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Virginia project faces many competitors
Several slavery museums are planned across the country, but Washington organizer says nation's capital is the only worthy site.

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Date published: 8/16/2001

The proposal for a slavery museum in Fredericksburg is not unique.

There are already museums in Louisiana and Maryland that tell parts of the story. And there are dozens more African-American history and culture museums that touch on the slave trade.

Charleston, S.C., is renovating its Slave Mart and planning a large museum.

And there are five proposals for slavery museums in Washington.

The number of existing and planned museums led Councilman Scott Howson Tuesday night to question Fredericksburg's chances for securing money and artifacts for a museum in this area.

Paul DuBois, who is leading the American Slavery Memorial Museum Project in Washington, was quick with an opinion yesterday. Fredericksburg's chances for success, he said, are slim and none.

"You're not going to get African-Americans by the millions to go to Charleston or to go to Fredericksburg," he said.

Organizers have projected that a slavery museum in Fredericksburg would draw 2 million people a year--equal to the number who toured the U.S. Holocaust Memorial Museum in Washington last year. DuBois pointed out that the Underground Railroad Museum being planned for Cincinnati is expected to draw only an estimated 350,000 a year.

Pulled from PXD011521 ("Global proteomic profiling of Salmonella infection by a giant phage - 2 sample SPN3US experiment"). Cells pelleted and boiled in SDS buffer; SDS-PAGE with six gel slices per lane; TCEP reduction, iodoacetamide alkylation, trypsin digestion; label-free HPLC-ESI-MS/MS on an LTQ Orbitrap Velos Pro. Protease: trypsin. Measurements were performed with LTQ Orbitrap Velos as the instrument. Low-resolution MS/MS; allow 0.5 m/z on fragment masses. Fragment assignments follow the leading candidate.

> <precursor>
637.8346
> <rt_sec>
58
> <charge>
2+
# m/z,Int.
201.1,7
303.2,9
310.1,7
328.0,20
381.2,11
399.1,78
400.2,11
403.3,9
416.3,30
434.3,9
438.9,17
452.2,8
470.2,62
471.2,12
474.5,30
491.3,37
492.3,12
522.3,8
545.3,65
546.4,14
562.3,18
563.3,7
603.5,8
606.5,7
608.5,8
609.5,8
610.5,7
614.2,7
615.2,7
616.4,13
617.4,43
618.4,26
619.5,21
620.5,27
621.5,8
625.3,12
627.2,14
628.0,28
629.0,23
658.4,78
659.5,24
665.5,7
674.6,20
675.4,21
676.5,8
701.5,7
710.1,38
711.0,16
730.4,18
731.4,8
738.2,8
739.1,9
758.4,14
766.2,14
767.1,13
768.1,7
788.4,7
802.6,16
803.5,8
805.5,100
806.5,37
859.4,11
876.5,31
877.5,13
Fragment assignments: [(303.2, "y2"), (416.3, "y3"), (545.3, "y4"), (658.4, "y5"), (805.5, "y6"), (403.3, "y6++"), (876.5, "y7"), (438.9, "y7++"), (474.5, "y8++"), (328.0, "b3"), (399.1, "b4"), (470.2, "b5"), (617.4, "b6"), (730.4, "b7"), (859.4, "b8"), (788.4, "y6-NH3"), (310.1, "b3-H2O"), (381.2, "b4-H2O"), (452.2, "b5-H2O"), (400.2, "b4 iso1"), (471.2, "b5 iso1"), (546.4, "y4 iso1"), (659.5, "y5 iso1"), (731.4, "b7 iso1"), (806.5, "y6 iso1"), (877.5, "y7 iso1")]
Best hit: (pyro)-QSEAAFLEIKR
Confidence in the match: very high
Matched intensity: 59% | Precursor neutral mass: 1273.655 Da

Former Gov. L. Douglas Wilder, who is pushing for a slavery museum in Virginia, has asked the city for a $1 million commitment as an incentive for the project. The City Council tentatively agreed Tuesday night to support the project, with a formal vote to follow a more detailed presentation on the museum.

"I know Governor Wilder is deeply dedicated to this," said DuBois, who previously established a fund-raising effort for a memorial to Martin Luther King Jr. in Washington. "But, frankly, I wish your city knew what it was doing. There's no indication it does, and it would be unfortunate to have another million dollars go down the drain."

DuBois said there are 41 African-American museums across the nation, but "none do more than barely nod at slavery." His proposal calls for a 262,000-square-foot, $210 million facility in Washington, devoted entirely to the slavery story.

The museum being discussed for Fredericksburg, estimated to cost $100 million to $200 million, would also focus on slavery. Supporters say it would trace African-Americans' journey from Africa through the civil rights movement of the 1960s.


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